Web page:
Gladiatorial contest in rome

Gladiatorial Contest in Rome
Rome was a warrior state. Since the state was a great fighting state in their time, the wars sort of formed the gladiatorial contest in ancient Rome. The Romans were fascinated and pleasured by violence, bloodshed, and human suffering the gladiatorial games.
The gladiatorial contests began at the reign of their first emperor Augustus to pay tribute to their warrior traditions. The Romans built artificial battlefields within amphitheaters in cities and towns for public entertainment. It is very obvious that gladiatorial contest were important because of the enormous size of the amphitheaters.

In A.D. 80, the Colosseum, which seated fifty thousand people, was used to accompany a hundred days of games. On one of the days three thousand men fought and on another day nine thousand animals were killed. The public killings of men and animals were a Roman rite believing that this was a religious sacrifice.
Everyone in Rome was not entertained by these barbaric acts. The philosophers and Christians lobbied against such events. To little effect the gladiatorial games continued until the early fifth century A.D. and wild-beast killings went on until the sixth century.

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Evidence suggests that the contest was part of the Roman funeral process. A Christian critic named Tertullian at the end of the second century wrote, Once upon a time, men believed that the souls of the dead were propitiated by human blood, and so at the funerals they sacrificed prisoners of war of slaves of poor quality bought for the purpose.
In 246 B.C., two nobles in honor of their deceased father, held the first recorded gladiatorial event with only six gladiators. But over the next two hundred years, the contests started to become common and gain popularity resulting in the increase of gladiatorial shows. An example of a gladiatorial show was in 46 B.C. when Julius Caesar dedicated the games to his dead daughter and the victory over Gaul and Egypt. Caesar didnt have only the traditional individual fights, but also he had fights between whole detachments of an infantry and between squadrons of cavalry who were mounted on horses and elephants. The games consisted of professional gladiators, prisoners of war, and death row criminals.

After the popularity of the gladiatorial games, the religious value still remained. Those who attended the games were dressed up as gods. The slaves were dressed up as the god of Mercury. The people who dragged away the dead bodies were dressed as Pluto, the god of the underworld. When Christians were persecuted, the were sometimes led around the arena in a procession dressed up as priests and priestesses of pagan cults, before the were thrown to wild beast naked. All of these events performed presented human sacrifice for religious purposes and in the memory of the dead.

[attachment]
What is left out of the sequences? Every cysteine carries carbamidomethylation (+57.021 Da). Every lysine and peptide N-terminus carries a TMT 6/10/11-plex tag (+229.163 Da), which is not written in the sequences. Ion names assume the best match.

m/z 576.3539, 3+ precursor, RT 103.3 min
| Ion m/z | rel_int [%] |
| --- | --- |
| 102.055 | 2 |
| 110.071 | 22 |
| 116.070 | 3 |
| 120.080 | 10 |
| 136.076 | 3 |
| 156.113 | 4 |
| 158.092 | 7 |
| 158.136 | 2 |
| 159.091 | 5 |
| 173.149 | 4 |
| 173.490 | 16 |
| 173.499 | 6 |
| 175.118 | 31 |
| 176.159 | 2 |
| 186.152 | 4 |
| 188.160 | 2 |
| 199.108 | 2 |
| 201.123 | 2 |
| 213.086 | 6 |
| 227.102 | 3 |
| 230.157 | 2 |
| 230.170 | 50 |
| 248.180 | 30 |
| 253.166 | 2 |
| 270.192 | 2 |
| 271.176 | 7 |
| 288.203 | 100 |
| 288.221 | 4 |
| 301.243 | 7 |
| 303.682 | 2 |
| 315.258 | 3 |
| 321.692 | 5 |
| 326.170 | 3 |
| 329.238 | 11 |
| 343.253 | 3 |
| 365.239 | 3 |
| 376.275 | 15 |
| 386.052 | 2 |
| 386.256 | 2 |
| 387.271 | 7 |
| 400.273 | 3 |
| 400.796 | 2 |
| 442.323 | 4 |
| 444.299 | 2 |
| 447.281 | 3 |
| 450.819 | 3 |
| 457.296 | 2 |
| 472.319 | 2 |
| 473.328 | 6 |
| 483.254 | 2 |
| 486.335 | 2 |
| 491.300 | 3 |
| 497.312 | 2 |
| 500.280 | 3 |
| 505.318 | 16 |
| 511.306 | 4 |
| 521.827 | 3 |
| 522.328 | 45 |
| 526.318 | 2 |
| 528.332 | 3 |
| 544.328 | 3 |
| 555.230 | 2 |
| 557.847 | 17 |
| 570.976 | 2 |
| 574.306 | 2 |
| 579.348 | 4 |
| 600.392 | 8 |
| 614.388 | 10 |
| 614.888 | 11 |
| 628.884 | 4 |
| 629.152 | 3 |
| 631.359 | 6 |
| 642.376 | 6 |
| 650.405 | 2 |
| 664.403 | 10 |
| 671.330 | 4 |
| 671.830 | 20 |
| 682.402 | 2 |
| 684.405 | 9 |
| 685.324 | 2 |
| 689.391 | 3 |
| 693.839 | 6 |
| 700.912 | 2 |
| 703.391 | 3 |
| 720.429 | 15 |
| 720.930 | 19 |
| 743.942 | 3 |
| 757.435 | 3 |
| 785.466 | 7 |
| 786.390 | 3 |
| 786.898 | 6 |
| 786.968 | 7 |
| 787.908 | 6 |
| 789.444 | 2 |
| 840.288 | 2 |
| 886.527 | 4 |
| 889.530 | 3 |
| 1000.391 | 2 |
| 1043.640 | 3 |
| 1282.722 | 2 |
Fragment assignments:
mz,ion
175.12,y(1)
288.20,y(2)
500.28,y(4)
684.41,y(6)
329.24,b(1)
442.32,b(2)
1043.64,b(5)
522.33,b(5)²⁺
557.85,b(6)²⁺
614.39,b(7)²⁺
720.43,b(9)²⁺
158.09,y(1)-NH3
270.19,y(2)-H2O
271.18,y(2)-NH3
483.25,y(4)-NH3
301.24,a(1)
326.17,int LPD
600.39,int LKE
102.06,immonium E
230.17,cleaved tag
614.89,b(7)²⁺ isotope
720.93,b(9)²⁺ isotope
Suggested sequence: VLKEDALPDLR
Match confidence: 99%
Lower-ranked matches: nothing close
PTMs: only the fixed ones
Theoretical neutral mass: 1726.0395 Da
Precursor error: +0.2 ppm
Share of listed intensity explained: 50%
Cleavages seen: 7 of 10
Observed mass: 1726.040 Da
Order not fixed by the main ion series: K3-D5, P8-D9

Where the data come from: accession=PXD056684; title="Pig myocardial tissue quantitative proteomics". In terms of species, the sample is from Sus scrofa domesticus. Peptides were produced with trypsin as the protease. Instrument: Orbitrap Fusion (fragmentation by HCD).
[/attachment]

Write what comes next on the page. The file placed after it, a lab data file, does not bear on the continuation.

At the end of the last century B.C., politics became involved in the gladiatorial games, and the games were viewed more as entertainment than religious and commemorative ceremonies. The contests were public performances held in the social center of the city, the Forum. The public started participating in the games due to the splendour of the shows and by the distribution of meat, and by betting, added more respect to the entire family and the dead. The funerals put on by aristocrats in the Republic were political acts because if their popularity with citizen electors. The fancy shows were fueled by competition between aristocrats who wanted to please, excite, and increase their number of supporters.

In 42 B.C., gladiatorial fights were substituted for chariot races in official games for the first time. It was then when officers of the state started producing the gladiatorial shows on a regular basis as a part of their job. Emperor Augustus restricted the gladiatorial games to two a year, limiting the aristocrats chances to receive the peoples vote for political offices. Each of the officials were forbidden to spend more on themselves than their associates. However, the emperors rules were often broken by aristocrats due to the competitiveness of political power and prestige.
Animals played a part in the gladiatorial shows also. In A.D. 108-9, Emperor Trajan gave games lasting 123 days containing 9,138 gladiators fought eleven thousand animals. In 169 B.C., sixty-three African lions and leopards, forty bears, and several elephants were murdered in a single show. Romans then started to hunt new animals such as tigers, crocodiles, giraffes, lynxes, rhinoceros, and ostriches. Some shows involved hundreds of animals in one show. All of the animals were killed for entertainment.
Gladiators were heroes to their culture. Even though most of the gladiators were slaves, women were attracted to them. But gladiators were also degraded by society. They were not allowed to be buried in normal burial grounds.

Women also fought in gladiatorial games also. The women fought in the arena were men fought. An example of women fighting was found on a small stone relief, depicting two female gladiators, with one breast bare, called Amazon an Achillia.

Sports today are on a much milder basis than gladiatorial games in ancient Rome. Today those type of games would be considered insane, but for Rome this was part of their religion and probably the most entertaining shows they had. Boxing and hunting presents violence similar to the gladiatorial games, but I dont think it is as barbaric. For instance, boxers dont fight to the death, only 12 rounds, and hunters can only kill plentiful animals, such as, deer and ducks during certain times of the year. Between these two different society, violence is proved to be the number one entertainment source in the two cultures.